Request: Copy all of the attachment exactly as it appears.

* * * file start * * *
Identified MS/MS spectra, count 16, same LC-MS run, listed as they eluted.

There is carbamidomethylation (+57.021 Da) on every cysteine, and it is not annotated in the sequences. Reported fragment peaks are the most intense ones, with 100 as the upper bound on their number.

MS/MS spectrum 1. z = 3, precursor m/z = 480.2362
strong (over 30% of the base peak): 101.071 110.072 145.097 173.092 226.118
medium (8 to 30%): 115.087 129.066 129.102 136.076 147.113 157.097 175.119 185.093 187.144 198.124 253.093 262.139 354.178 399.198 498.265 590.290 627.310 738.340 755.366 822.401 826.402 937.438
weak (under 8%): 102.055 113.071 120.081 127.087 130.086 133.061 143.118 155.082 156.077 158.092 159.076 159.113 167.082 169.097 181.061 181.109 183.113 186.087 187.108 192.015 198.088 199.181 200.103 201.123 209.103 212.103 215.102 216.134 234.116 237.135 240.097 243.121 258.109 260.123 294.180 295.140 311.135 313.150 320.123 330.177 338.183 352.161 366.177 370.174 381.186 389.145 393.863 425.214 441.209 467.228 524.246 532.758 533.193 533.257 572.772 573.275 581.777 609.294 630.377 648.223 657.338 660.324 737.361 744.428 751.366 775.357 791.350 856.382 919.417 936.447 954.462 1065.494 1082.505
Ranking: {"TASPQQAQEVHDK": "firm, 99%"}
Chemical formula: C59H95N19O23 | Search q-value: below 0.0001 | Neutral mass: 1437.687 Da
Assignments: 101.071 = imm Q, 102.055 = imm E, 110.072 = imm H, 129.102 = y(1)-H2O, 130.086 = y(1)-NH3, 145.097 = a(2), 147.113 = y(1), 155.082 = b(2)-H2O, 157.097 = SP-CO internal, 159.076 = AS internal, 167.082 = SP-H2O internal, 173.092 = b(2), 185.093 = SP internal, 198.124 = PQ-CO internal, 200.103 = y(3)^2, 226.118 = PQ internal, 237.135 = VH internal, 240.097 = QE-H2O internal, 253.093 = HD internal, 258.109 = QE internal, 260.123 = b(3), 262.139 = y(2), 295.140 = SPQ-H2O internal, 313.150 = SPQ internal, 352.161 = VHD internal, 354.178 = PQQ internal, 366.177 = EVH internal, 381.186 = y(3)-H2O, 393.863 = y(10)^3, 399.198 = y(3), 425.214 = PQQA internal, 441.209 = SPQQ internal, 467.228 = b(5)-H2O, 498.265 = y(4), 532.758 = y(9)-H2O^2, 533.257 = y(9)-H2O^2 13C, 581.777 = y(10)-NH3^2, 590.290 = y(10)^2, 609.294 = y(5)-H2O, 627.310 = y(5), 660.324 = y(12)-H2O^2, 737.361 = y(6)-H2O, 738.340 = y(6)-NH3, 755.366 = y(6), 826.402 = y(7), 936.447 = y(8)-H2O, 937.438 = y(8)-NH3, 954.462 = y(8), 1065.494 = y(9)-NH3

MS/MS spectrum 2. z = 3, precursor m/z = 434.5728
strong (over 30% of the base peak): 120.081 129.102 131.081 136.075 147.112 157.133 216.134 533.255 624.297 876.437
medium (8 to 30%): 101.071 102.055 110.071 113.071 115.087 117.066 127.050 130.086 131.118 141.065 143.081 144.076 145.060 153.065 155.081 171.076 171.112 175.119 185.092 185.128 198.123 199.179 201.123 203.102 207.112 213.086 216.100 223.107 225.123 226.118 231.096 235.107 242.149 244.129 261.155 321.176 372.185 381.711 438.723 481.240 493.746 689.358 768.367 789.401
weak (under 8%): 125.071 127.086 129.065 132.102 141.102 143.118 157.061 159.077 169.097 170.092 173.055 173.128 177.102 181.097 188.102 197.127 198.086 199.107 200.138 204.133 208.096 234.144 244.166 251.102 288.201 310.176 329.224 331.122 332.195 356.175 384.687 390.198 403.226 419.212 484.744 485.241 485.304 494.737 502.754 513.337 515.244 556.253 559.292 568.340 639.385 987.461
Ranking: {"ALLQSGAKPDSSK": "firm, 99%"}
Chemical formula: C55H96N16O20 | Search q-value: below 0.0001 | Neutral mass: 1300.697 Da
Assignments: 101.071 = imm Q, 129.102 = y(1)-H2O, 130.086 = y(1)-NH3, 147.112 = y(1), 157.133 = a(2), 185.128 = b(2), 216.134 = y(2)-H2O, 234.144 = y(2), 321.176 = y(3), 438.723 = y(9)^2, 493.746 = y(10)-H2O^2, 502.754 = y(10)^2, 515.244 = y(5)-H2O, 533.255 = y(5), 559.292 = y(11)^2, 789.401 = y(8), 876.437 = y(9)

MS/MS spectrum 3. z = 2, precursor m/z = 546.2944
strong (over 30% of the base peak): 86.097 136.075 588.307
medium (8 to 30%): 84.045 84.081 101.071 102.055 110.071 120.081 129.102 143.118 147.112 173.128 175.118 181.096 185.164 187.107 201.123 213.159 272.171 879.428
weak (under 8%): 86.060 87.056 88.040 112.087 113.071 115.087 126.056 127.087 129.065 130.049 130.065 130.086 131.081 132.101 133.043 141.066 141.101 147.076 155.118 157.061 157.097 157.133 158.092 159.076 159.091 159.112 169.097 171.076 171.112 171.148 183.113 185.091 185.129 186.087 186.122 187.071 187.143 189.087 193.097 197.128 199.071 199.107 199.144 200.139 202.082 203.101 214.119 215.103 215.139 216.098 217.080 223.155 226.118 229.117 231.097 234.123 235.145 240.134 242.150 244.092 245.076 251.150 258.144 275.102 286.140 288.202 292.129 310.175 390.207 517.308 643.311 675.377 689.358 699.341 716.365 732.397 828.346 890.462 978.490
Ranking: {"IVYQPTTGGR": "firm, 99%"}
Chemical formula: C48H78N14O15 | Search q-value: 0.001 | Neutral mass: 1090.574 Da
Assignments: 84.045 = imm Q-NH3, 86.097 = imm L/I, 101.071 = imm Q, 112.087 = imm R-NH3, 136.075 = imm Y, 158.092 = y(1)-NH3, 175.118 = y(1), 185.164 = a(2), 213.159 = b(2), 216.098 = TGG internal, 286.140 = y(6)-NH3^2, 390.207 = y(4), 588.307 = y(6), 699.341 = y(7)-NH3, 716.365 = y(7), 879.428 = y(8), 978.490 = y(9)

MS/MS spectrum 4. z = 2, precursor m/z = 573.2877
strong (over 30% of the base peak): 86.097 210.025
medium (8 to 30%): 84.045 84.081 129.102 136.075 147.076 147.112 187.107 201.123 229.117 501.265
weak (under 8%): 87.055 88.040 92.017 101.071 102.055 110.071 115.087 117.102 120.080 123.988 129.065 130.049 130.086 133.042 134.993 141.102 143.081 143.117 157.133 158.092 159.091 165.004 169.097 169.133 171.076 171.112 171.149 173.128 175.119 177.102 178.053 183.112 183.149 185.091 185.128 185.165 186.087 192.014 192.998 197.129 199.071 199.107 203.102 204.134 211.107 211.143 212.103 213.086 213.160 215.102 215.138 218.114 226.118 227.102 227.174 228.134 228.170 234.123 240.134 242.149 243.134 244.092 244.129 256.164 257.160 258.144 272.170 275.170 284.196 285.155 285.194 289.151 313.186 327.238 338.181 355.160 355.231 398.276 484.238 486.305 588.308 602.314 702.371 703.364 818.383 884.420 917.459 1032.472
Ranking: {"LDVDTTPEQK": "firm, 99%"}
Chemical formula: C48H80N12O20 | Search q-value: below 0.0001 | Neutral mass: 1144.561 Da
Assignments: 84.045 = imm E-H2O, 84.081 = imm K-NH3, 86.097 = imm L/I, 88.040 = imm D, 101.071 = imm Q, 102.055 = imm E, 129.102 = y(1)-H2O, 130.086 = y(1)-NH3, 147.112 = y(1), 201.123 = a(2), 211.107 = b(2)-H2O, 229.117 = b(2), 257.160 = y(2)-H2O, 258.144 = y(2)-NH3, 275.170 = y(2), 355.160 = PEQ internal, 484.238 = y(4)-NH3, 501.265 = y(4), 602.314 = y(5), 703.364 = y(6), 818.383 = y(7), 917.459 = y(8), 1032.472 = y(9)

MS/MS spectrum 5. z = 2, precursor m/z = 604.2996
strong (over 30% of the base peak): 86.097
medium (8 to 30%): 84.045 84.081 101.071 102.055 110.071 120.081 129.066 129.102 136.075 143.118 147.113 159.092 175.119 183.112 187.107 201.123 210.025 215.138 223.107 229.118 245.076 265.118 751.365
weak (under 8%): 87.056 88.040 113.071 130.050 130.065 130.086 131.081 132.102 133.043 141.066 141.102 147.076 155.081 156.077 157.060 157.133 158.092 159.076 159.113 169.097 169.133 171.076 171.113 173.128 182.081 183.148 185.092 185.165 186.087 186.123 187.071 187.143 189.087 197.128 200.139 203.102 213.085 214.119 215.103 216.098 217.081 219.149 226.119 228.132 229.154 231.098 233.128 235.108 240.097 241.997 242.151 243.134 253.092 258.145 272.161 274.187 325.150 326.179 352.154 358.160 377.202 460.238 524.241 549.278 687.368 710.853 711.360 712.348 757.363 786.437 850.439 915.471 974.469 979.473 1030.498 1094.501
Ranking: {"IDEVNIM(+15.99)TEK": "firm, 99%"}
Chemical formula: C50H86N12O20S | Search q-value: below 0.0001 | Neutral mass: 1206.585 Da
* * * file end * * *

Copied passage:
Identified MS/MS spectra, count 16, same LC-MS run, listed as they eluted.

There is carbamidomethylation (+57.021 Da) on every cysteine, and it is not annotated in the sequences. Reported fragment peaks are the most intense ones, with 100 as the upper bound on their number.

MS/MS spectrum 1. z = 3, precursor m/z = 480.2362
strong (over 30% of the base peak): 101.071 110.072 145.097 173.092 226.118
medium (8 to 30%): 115.087 129.066 129.102 136.076 147.113 157.097 175.119 185.093 187.144 198.124 253.093 262.139 354.178 399.198 498.265 590.290 627.310 738.340 755.366 822.401 826.402 937.438
weak (under 8%): 102.055 113.071 120.081 127.087 130.086 133.061 143.118 155.082 156.077 158.092 159.076 159.113 167.082 169.097 181.061 181.109 183.113 186.087 187.108 192.015 198.088 199.181 200.103 201.123 209.103 212.103 215.102 216.134 234.116 237.135 240.097 243.121 258.109 260.123 294.180 295.140 311.135 313.150 320.123 330.177 338.183 352.161 366.177 370.174 381.186 389.145 393.863 425.214 441.209 467.228 524.246 532.758 533.193 533.257 572.772 573.275 581.777 609.294 630.377 648.223 657.338 660.324 737.361 744.428 751.366 775.357 791.350 856.382 919.417 936.447 954.462 1065.494 1082.505
Ranking: {"TASPQQAQEVHDK": "firm, 99%"}
Chemical formula: C59H95N19O23 | Search q-value: below 0.0001 | Neutral mass: 1437.687 Da
Assignments: 101.071 = imm Q, 102.055 = imm E, 110.072 = imm H, 129.102 = y(1)-H2O, 130.086 = y(1)-NH3, 145.097 = a(2), 147.113 = y(1), 155.082 = b(2)-H2O, 157.097 = SP-CO internal, 159.076 = AS internal, 167.082 = SP-H2O internal, 173.092 = b(2), 185.093 = SP internal, 198.124 = PQ-CO internal, 200.103 = y(3)^2, 226.118 = PQ internal, 237.135 = VH internal, 240.097 = QE-H2O internal, 253.093 = HD internal, 258.109 = QE internal, 260.123 = b(3), 262.139 = y(2), 295.140 = SPQ-H2O internal, 313.150 = SPQ internal, 352.161 = VHD internal, 354.178 = PQQ internal, 366.177 = EVH internal, 381.186 = y(3)-H2O, 393.863 = y(10)^3, 399.198 = y(3), 425.214 = PQQA internal, 441.209 = SPQQ internal, 467.228 = b(5)-H2O, 498.265 = y(4), 532.758 = y(9)-H2O^2, 533.257 = y(9)-H2O^2 13C, 581.777 = y(10)-NH3^2, 590.290 = y(10)^2, 609.294 = y(5)-H2O, 627.310 = y(5), 660.324 = y(12)-H2O^2, 737.361 = y(6)-H2O, 738.340 = y(6)-NH3, 755.366 = y(6), 826.402 = y(7), 936.447 = y(8)-H2O, 937.438 = y(8)-NH3, 954.462 = y(8), 1065.494 = y(9)-NH3

MS/MS spectrum 2. z = 3, precursor m/z = 434.5728
strong (over 30% of the base peak): 120.081 129.102 131.081 136.075 147.112 157.133 216.134 533.255 624.297 876.437
medium (8 to 30%): 101.071 102.055 110.071 113.071 115.087 117.066 127.050 130.086 131.118 141.065 143.081 144.076 145.060 153.065 155.081 171.076 171.112 175.119 185.092 185.128 198.123 199.179 201.123 203.102 207.112 213.086 216.100 223.107 225.123 226.118 231.096 235.107 242.149 244.129 261.155 321.176 372.185 381.711 438.723 481.240 493.746 689.358 768.367 789.401
weak (under 8%): 125.071 127.086 129.065 132.102 141.102 143.118 157.061 159.077 169.097 170.092 173.055 173.128 177.102 181.097 188.102 197.127 198.086 199.107 200.138 204.133 208.096 234.144 244.166 251.102 288.201 310.176 329.224 331.122 332.195 356.175 384.687 390.198 403.226 419.212 484.744 485.241 485.304 494.737 502.754 513.337 515.244 556.253 559.292 568.340 639.385 987.461
Ranking: {"ALLQSGAKPDSSK": "firm, 99%"}
Chemical formula: C55H96N16O20 | Search q-value: below 0.0001 | Neutral mass: 1300.697 Da
Assignments: 101.071 = imm Q, 129.102 = y(1)-H2O, 130.086 = y(1)-NH3, 147.112 = y(1), 157.133 = a(2), 185.128 = b(2), 216.134 = y(2)-H2O, 234.144 = y(2), 321.176 = y(3), 438.723 = y(9)^2, 493.746 = y(10)-H2O^2, 502.754 = y(10)^2, 515.244 = y(5)-H2O, 533.255 = y(5), 559.292 = y(11)^2, 789.401 = y(8), 876.437 = y(9)

MS/MS spectrum 3. z = 2, precursor m/z = 546.2944
strong (over 30% of the base peak): 86.097 136.075 588.307
medium (8 to 30%): 84.045 84.081 101.071 102.055 110.071 120.081 129.102 143.118 147.112 173.128 175.118 181.096 185.164 187.107 201.123 213.159 272.171 879.428
weak (under 8%): 86.060 87.056 88.040 112.087 113.071 115.087 126.056 127.087 129.065 130.049 130.065 130.086 131.081 132.101 133.043 141.066 141.101 147.076 155.118 157.061 157.097 157.133 158.092 159.076 159.091 159.112 169.097 171.076 171.112 171.148 183.113 185.091 185.129 186.087 186.122 187.071 187.143 189.087 193.097 197.128 199.071 199.107 199.144 200.139 202.082 203.101 214.119 215.103 215.139 216.098 217.080 223.155 226.118 229.117 231.097 234.123 235.145 240.134 242.150 244.092 245.076 251.150 258.144 275.102 286.140 288.202 292.129 310.175 390.207 517.308 643.311 675.377 689.358 699.341 716.365 732.397 828.346 890.462 978.490
Ranking: {"IVYQPTTGGR": "firm, 99%"}
Chemical formula: C48H78N14O15 | Search q-value: 0.001 | Neutral mass: 1090.574 Da
Assignments: 84.045 = imm Q-NH3, 86.097 = imm L/I, 101.071 = imm Q, 112.087 = imm R-NH3, 136.075 = imm Y, 158.092 = y(1)-NH3, 175.118 = y(1), 185.164 = a(2), 213.159 = b(2), 216.098 = TGG internal, 286.140 = y(6)-NH3^2, 390.207 = y(4), 588.307 = y(6), 699.341 = y(7)-NH3, 716.365 = y(7), 879.428 = y(8), 978.490 = y(9)

MS/MS spectrum 4. z = 2, precursor m/z = 573.2877
strong (over 30% of the base peak): 86.097 210.025
medium (8 to 30%): 84.045 84.081 129.102 136.075 147.076 147.112 187.107 201.123 229.117 501.265
weak (under 8%): 87.055 88.040 92.017 101.071 102.055 110.071 115.087 117.102 120.080 123.988 129.065 130.049 130.086 133.042 134.993 141.102 143.081 143.117 157.133 158.092 159.091 165.004 169.097 169.133 171.076 171.112 171.149 173.128 175.119 177.102 178.053 183.112 183.149 185.091 185.128 185.165 186.087 192.014 192.998 197.129 199.071 199.107 203.102 204.134 211.107 211.143 212.103 213.086 213.160 215.102 215.138 218.114 226.118 227.102 227.174 228.134 228.170 234.123 240.134 242.149 243.134 244.092 244.129 256.164 257.160 258.144 272.170 275.170 284.196 285.155 285.194 289.151 313.186 327.238 338.181 355.160 355.231 398.276 484.238 486.305 588.308 602.314 702.371 703.364 818.383 884.420 917.459 1032.472
Ranking: {"LDVDTTPEQK": "firm, 99%"}
Chemical formula: C48H80N12O20 | Search q-value: below 0.0001 | Neutral mass: 1144.561 Da
Assignments: 84.045 = imm E-H2O, 84.081 = imm K-NH3, 86.097 = imm L/I, 88.040 = imm D, 101.071 = imm Q, 102.055 = imm E, 129.102 = y(1)-H2O, 130.086 = y(1)-NH3, 147.112 = y(1), 201.123 = a(2), 211.107 = b(2)-H2O, 229.117 = b(2), 257.160 = y(2)-H2O, 258.144 = y(2)-NH3, 275.170 = y(2), 355.160 = PEQ internal, 484.238 = y(4)-NH3, 501.265 = y(4), 602.314 = y(5), 703.364 = y(6), 818.383 = y(7), 917.459 = y(8), 1032.472 = y(9)

MS/MS spectrum 5. z = 2, precursor m/z = 604.2996
strong (over 30% of the base peak): 86.097
medium (8 to 30%): 84.045 84.081 101.071 102.055 110.071 120.081 129.066 129.102 136.075 143.118 147.113 159.092 175.119 183.112 187.107 201.123 210.025 215.138 223.107 229.118 245.076 265.118 751.365
weak (under 8%): 87.056 88.040 113.071 130.050 130.065 130.086 131.081 132.102 133.043 141.066 141.102 147.076 155.081 156.077 157.060 157.133 158.092 159.076 159.113 169.097 169.133 171.076 171.113 173.128 182.081 183.148 185.092 185.165 186.087 186.123 187.071 187.143 189.087 197.128 200.139 203.102 213.085 214.119 215.103 216.098 217.081 219.149 226.119 228.132 229.154 231.098 233.128 235.108 240.097 241.997 242.151 243.134 253.092 258.145 272.161 274.187 325.150 326.179 352.154 358.160 377.202 460.238 524.241 549.278 687.368 710.853 711.360 712.348 757.363 786.437 850.439 915.471 974.469 979.473 1030.498 1094.501
Ranking: {"IDEVNIM(+15.99)TEK": "firm, 99%"}
Chemical formula: C50H86N12O20S | Search q-value: below 0.0001 | Neutral mass: 1206.585 Da